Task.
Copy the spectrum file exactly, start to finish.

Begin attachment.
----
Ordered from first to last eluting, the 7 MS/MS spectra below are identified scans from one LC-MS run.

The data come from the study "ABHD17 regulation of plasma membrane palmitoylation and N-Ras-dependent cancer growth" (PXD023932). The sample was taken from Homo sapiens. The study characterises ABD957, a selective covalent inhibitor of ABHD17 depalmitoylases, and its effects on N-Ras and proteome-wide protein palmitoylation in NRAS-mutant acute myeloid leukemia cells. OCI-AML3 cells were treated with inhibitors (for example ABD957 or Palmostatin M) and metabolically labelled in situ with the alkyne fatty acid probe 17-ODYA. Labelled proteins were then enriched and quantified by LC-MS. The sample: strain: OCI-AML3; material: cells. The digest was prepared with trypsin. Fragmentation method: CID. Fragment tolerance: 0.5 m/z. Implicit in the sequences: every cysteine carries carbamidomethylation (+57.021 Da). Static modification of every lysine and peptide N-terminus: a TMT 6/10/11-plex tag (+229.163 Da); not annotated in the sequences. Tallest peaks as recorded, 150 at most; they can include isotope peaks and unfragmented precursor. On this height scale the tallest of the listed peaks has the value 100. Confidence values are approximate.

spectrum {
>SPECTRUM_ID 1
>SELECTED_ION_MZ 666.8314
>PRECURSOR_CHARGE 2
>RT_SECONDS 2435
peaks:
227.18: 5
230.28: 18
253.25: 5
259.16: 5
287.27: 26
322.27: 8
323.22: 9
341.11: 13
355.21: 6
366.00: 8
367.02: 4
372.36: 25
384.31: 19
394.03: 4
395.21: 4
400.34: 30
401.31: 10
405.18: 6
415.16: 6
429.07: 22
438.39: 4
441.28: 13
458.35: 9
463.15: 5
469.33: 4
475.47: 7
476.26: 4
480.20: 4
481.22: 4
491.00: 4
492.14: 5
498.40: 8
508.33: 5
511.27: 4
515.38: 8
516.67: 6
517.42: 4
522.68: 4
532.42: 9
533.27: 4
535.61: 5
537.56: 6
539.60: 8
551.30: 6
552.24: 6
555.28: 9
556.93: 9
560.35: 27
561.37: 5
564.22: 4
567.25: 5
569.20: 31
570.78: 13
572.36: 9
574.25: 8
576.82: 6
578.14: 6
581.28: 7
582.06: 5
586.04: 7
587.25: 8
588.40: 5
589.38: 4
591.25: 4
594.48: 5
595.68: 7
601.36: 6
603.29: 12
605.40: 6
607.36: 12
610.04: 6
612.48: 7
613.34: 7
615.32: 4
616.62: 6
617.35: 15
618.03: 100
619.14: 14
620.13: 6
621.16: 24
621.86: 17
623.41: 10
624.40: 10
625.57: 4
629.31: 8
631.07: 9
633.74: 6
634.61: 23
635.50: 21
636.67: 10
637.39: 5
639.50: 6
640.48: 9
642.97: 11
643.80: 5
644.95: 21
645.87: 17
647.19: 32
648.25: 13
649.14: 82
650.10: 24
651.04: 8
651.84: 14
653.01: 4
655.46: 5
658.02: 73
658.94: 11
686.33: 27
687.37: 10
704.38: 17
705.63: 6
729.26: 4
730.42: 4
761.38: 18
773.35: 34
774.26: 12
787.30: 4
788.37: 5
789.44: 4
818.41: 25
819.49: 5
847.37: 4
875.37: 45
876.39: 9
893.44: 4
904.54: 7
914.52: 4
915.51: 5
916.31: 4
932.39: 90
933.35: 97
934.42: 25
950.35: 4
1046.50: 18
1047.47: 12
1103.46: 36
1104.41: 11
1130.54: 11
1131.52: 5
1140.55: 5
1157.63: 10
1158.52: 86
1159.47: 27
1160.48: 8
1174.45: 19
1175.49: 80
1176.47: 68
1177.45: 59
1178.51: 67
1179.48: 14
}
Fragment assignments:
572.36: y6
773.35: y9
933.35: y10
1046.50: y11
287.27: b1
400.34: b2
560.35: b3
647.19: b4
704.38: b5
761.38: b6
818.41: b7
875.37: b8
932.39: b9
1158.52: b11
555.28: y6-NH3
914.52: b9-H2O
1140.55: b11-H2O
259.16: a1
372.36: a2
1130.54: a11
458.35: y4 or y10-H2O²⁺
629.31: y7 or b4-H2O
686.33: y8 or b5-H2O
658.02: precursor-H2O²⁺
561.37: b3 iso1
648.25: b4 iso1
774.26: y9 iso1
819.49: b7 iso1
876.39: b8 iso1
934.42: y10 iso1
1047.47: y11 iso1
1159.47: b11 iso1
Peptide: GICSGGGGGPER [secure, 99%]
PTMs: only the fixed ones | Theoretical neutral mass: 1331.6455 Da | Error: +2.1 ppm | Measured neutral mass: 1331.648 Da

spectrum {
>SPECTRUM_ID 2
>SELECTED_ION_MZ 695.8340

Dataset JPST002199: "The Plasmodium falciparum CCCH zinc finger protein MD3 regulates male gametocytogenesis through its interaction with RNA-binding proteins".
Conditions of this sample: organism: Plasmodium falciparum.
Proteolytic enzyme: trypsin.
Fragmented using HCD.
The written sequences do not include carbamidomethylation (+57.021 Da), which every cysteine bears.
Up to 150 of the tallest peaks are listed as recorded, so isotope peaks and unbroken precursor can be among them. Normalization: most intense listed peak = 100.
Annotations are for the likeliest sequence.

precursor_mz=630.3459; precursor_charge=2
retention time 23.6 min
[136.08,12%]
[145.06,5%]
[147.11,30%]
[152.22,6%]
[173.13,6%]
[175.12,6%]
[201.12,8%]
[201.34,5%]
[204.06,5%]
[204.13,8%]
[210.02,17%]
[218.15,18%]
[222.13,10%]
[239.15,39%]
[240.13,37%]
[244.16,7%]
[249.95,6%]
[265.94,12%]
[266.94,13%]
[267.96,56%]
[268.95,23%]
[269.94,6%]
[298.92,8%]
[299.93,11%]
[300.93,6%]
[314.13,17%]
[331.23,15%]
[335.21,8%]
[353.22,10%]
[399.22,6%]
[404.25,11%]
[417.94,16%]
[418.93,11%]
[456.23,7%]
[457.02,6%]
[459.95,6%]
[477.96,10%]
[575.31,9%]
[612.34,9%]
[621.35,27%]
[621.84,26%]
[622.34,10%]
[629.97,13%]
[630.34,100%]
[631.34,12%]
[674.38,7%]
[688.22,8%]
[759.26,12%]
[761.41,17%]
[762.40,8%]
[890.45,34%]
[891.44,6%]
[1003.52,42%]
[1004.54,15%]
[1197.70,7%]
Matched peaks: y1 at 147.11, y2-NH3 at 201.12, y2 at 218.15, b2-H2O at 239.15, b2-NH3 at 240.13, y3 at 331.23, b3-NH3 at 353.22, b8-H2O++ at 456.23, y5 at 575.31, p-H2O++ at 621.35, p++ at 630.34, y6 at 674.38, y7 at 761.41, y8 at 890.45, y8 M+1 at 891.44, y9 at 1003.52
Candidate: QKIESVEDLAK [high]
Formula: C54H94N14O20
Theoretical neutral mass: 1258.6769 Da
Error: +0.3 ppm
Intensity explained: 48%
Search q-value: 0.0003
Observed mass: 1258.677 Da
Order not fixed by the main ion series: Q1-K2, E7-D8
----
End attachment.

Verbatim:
Ordered from first to last eluting, the 7 MS/MS spectra below are identified scans from one LC-MS run.

The data come from the study "ABHD17 regulation of plasma membrane palmitoylation and N-Ras-dependent cancer growth" (PXD023932). The sample was taken from Homo sapiens. The study characterises ABD957, a selective covalent inhibitor of ABHD17 depalmitoylases, and its effects on N-Ras and proteome-wide protein palmitoylation in NRAS-mutant acute myeloid leukemia cells. OCI-AML3 cells were treated with inhibitors (for example ABD957 or Palmostatin M) and metabolically labelled in situ with the alkyne fatty acid probe 17-ODYA. Labelled proteins were then enriched and quantified by LC-MS. The sample: strain: OCI-AML3; material: cells. The digest was prepared with trypsin. Fragmentation method: CID. Fragment tolerance: 0.5 m/z. Implicit in the sequences: every cysteine carries carbamidomethylation (+57.021 Da). Static modification of every lysine and peptide N-terminus: a TMT 6/10/11-plex tag (+229.163 Da); not annotated in the sequences. Tallest peaks as recorded, 150 at most; they can include isotope peaks and unfragmented precursor. On this height scale the tallest of the listed peaks has the value 100. Confidence values are approximate.

spectrum {
>SPECTRUM_ID 1
>SELECTED_ION_MZ 666.8314
>PRECURSOR_CHARGE 2
>RT_SECONDS 2435
peaks:
227.18: 5
230.28: 18
253.25: 5
259.16: 5
287.27: 26
322.27: 8
323.22: 9
341.11: 13
355.21: 6
366.00: 8
367.02: 4
372.36: 25
384.31: 19
394.03: 4
395.21: 4
400.34: 30
401.31: 10
405.18: 6
415.16: 6
429.07: 22
438.39: 4
441.28: 13
458.35: 9
463.15: 5
469.33: 4
475.47: 7
476.26: 4
480.20: 4
481.22: 4
491.00: 4
492.14: 5
498.40: 8
508.33: 5
511.27: 4
515.38: 8
516.67: 6
517.42: 4
522.68: 4
532.42: 9
533.27: 4
535.61: 5
537.56: 6
539.60: 8
551.30: 6
552.24: 6
555.28: 9
556.93: 9
560.35: 27
561.37: 5
564.22: 4
567.25: 5
569.20: 31
570.78: 13
572.36: 9
574.25: 8
576.82: 6
578.14: 6
581.28: 7
582.06: 5
586.04: 7
587.25: 8
588.40: 5
589.38: 4
591.25: 4
594.48: 5
595.68: 7
601.36: 6
603.29: 12
605.40: 6
607.36: 12
610.04: 6
612.48: 7
613.34: 7
615.32: 4
616.62: 6
617.35: 15
618.03: 100
619.14: 14
620.13: 6
621.16: 24
621.86: 17
623.41: 10
624.40: 10
625.57: 4
629.31: 8
631.07: 9
633.74: 6
634.61: 23
635.50: 21
636.67: 10
637.39: 5
639.50: 6
640.48: 9
642.97: 11
643.80: 5
644.95: 21
645.87: 17
647.19: 32
648.25: 13
649.14: 82
650.10: 24
651.04: 8
651.84: 14
653.01: 4
655.46: 5
658.02: 73
658.94: 11
686.33: 27
687.37: 10
704.38: 17
705.63: 6
729.26: 4
730.42: 4
761.38: 18
773.35: 34
774.26: 12
787.30: 4
788.37: 5
789.44: 4
818.41: 25
819.49: 5
847.37: 4
875.37: 45
876.39: 9
893.44: 4
904.54: 7
914.52: 4
915.51: 5
916.31: 4
932.39: 90
933.35: 97
934.42: 25
950.35: 4
1046.50: 18
1047.47: 12
1103.46: 36
1104.41: 11
1130.54: 11
1131.52: 5
1140.55: 5
1157.63: 10
1158.52: 86
1159.47: 27
1160.48: 8
1174.45: 19
1175.49: 80
1176.47: 68
1177.45: 59
1178.51: 67
1179.48: 14
}
Fragment assignments:
572.36: y6
773.35: y9
933.35: y10
1046.50: y11
287.27: b1
400.34: b2
560.35: b3
647.19: b4
704.38: b5
761.38: b6
818.41: b7
875.37: b8
932.39: b9
1158.52: b11
555.28: y6-NH3
914.52: b9-H2O
1140.55: b11-H2O
259.16: a1
372.36: a2
1130.54: a11
458.35: y4 or y10-H2O²⁺
629.31: y7 or b4-H2O
686.33: y8 or b5-H2O
658.02: precursor-H2O²⁺
561.37: b3 iso1
648.25: b4 iso1
774.26: y9 iso1
819.49: b7 iso1
876.39: b8 iso1
934.42: y10 iso1
1047.47: y11 iso1
1159.47: b11 iso1
Peptide: GICSGGGGGPER [secure, 99%]
PTMs: only the fixed ones | Theoretical neutral mass: 1331.6455 Da | Error: +2.1 ppm | Measured neutral mass: 1331.648 Da

spectrum {
>SPECTRUM_ID 2
>SELECTED_ION_MZ 695.8340

Dataset JPST002199: "The Plasmodium falciparum CCCH zinc finger protein MD3 regulates male gametocytogenesis through its interaction with RNA-binding proteins".
Conditions of this sample: organism: Plasmodium falciparum.
Proteolytic enzyme: trypsin.
Fragmented using HCD.
The written sequences do not include carbamidomethylation (+57.021 Da), which every cysteine bears.
Up to 150 of the tallest peaks are listed as recorded, so isotope peaks and unbroken precursor can be among them. Normalization: most intense listed peak = 100.
Annotations are for the likeliest sequence.

precursor_mz=630.3459; precursor_charge=2
retention time 23.6 min
[136.08,12%]
[145.06,5%]
[147.11,30%]
[152.22,6%]
[173.13,6%]
[175.12,6%]
[201.12,8%]
[201.34,5%]
[204.06,5%]
[204.13,8%]
[210.02,17%]
[218.15,18%]
[222.13,10%]
[239.15,39%]
[240.13,37%]
[244.16,7%]
[249.95,6%]
[265.94,12%]
[266.94,13%]
[267.96,56%]
[268.95,23%]
[269.94,6%]
[298.92,8%]
[299.93,11%]
[300.93,6%]
[314.13,17%]
[331.23,15%]
[335.21,8%]
[353.22,10%]
[399.22,6%]
[404.25,11%]
[417.94,16%]
[418.93,11%]
[456.23,7%]
[457.02,6%]
[459.95,6%]
[477.96,10%]
[575.31,9%]
[612.34,9%]
[621.35,27%]
[621.84,26%]
[622.34,10%]
[629.97,13%]
[630.34,100%]
[631.34,12%]
[674.38,7%]
[688.22,8%]
[759.26,12%]
[761.41,17%]
[762.40,8%]
[890.45,34%]
[891.44,6%]
[1003.52,42%]
[1004.54,15%]
[1197.70,7%]
Matched peaks: y1 at 147.11, y2-NH3 at 201.12, y2 at 218.15, b2-H2O at 239.15, b2-NH3 at 240.13, y3 at 331.23, b3-NH3 at 353.22, b8-H2O++ at 456.23, y5 at 575.31, p-H2O++ at 621.35, p++ at 630.34, y6 at 674.38, y7 at 761.41, y8 at 890.45, y8 M+1 at 891.44, y9 at 1003.52
Candidate: QKIESVEDLAK [high]
Formula: C54H94N14O20
Theoretical neutral mass: 1258.6769 Da
Error: +0.3 ppm
Intensity explained: 48%
Search q-value: 0.0003
Observed mass: 1258.677 Da
Order not fixed by the main ion series: Q1-K2, E7-D8